The theater that blows up was subsequently involved in another accident when Marty McFly (Michael J. Fox) in Back to the Future (1985), smashes into the front entrance at the end of the film. The theater then burned down with the rest of the buildings in the fire that happened right after the filming of Back to the Future Part II (1989).
Generally credited (along with Indiana Jones and the Temple of Doom (1984)) to influence the MPAA to create the PG-13 rating, as many felt the scenes of violence in both movies were too much for a PG rating, but not enough for an R rating.
Zach Galligan recounted in an interview that when the movie was made there was no CGI, so all the Gremlins were animatronics, each costing between $30,000-$40,000. When everyone left the lot for the day, security would have everyone open the trunks of their cars to make sure they weren't stolen.
The time machine prop from The Time Machine (1960) can be seen behind Rand Peltzer when he's on the phone with his wife, while attending the convention. A moment later, the machine has disappeared (into the future or the past) to the astonishment of several onlookers. Also attending the convention are Steven Spielberg, Jerry Goldsmith and Robby the Robot
Little to no actual dialogue for the Gremlins and Mogwai exists in the script in itself. In addition to several instances of on-set rewrites changing or adding to much of the script, the voiceovers were mostly ad libs, repeating snippets of just-performed dialogue or in reaction to other sound effects or environment. To this end, Howie Mandel recorded Gizmo's lines phonetically for foreign dubs of the movie, where localized dialogue and in-jokes helped make the picture successful with audiences worldwide.
One of the studio notes to director Joe Dante and producer Steven Spielberg on seeing the first cut was that there were too many gremlins. Spielberg suggested cutting them all out and calling the film "People".
Near the very beginning of the film, as Mr. Peltzer makes his way to the curio shop in Chinatown, a wrecked car is seen with the hood up and smoke coming out of it. That car is an AMC Gremlin. In real life, the AMC Gremlin logo (located on the gas cap) bears a striking resemblance to the Gremlins featured in the film except for a more grotesque, reptilian appearance.
The Santa speech proved to be controversial, and studio executives insisted upon its removal because they felt it was too ambiguous as to whether it was supposed to be funny or sad. Joe Dante stubbornly refused to take the scene out, saying it represented the film as a whole, which had a combination of horrific and comedic elements. Steven Spielberg did not like the scene but, despite his creative control, he viewed Gremlins as Dante's project and allowed him to leave it in.
The idea for these creatures was born in a loft in Manhattan's garment district that was home to NYU Film School graduate screenwriter Chris Columbus. "By day, it was pleasant enough, but at night, what sounded like a platoon of mice would come out and to hear them skittering around in the blackness was really creepy." Columbus recalls.
Originally planned and scheduled for a Christmas release, the film was rushed into production shortly after Warner Bros. found out that it had no major competition against Paramount's Indiana Jones and the Temple of Doom (1984) or Columbia's Ghostbusters (1984) for the summer movie season.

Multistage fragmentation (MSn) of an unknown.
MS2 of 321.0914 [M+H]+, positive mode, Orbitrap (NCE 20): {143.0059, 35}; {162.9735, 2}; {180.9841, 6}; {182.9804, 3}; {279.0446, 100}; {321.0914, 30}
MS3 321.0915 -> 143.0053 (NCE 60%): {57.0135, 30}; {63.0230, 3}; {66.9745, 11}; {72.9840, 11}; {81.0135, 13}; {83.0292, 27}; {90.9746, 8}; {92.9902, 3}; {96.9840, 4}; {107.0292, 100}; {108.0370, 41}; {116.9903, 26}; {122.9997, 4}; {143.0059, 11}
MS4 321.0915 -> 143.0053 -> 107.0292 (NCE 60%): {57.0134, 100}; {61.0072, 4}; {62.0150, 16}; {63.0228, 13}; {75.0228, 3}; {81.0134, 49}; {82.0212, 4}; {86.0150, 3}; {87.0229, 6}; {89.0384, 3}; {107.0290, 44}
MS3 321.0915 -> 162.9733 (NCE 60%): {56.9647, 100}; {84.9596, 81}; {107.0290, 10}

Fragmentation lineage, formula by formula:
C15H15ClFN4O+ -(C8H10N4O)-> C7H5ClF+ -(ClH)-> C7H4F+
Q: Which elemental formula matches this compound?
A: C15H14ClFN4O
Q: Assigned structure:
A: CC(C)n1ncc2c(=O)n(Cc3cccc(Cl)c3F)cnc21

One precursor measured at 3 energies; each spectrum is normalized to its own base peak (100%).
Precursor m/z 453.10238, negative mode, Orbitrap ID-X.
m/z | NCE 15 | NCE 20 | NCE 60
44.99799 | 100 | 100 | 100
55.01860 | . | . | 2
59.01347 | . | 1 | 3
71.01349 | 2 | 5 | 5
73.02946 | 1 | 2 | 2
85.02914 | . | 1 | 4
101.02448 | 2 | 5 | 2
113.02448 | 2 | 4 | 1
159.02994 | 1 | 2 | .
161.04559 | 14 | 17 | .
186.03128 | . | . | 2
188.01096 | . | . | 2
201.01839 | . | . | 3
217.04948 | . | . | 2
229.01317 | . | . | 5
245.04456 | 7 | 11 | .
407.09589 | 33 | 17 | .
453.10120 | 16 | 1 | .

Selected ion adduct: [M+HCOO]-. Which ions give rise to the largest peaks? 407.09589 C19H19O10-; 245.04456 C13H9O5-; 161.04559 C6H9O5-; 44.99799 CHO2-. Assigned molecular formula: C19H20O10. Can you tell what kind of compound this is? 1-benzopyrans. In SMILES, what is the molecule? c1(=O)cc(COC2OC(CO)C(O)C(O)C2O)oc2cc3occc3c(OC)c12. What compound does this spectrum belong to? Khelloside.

Within the story, Gizmo was capable of singing or humming. Jerry Goldsmith wrote Gizmo's song as well, but Howie Mandel never sang it. A female member of Goldsmith's congregation was hired to sing Gizmo's song, although she had never worked in films before.
When the filmmakers were making this they had the idea to use Snow White and the Seven Dwarfs (1937) as a film to be shown in the theatre because Disney released it on December 21,1937 as a holiday movie event, since this story took place during the Christmas season.
When Billy leads Pete up to his room to show him the Mogwai, a rolled-up movie poster for Twilight Zone: The Movie (1983) can be seen standing on end against a wall. Joe Dante directed one of the "episodes" for that film a year earlier.
Unbeknownst to Joe Dante and Michael Finnell, Steven Spielberg was a big fan of The Howling (1981). After he came across Chris Columbus' writing sample, he fell in love with it and bought it. Then he decided that Dante was the guy to make it into a movie, took the project to Warner Bros. and also produced it with his own company, Amblin Entertainment.
In addition to restoring the classic Warner Brothers logo to the opening of the movie, it was hoped to release the film along with the classic Looney Tunes short, Falling Hare (1943), where Bugs Bunny is harassed by a plane gremlin during WW II. This fell through, but, highlights from the short do appear as part of the Behind the Scenes featurette, that has also been included on the Special Edition DVD.
Hoyt Axton was always the first choice for Rand Peltzer. Pat Harrington Jr. was also considered. Pat Hingle was said to have delivered the best screen test, but was passed on because it was feared Rand's character would take over the picture as a result of Hingle's excellent performance.
There are many connections to Steven Spielberg's other popular movie, E.T. the Extra-Terrestrial (1982). One of the Gremlins says "phone home", there is a stuffed E.T., and at the begining, one of the movies on the marquee is "A Boy's Life" which was the fake name E.T. was shipped to theaters under.
The Gizmo puppets were particularly frustrating because they were smaller and thus broke down more. Consequently, to satisfy the crew, a scene was included in which the gremlins hang Gizmo on a wall and throw darts at him. This was included on a list that the crew created known to them as the "Horrible Things to do to Gizmo" list.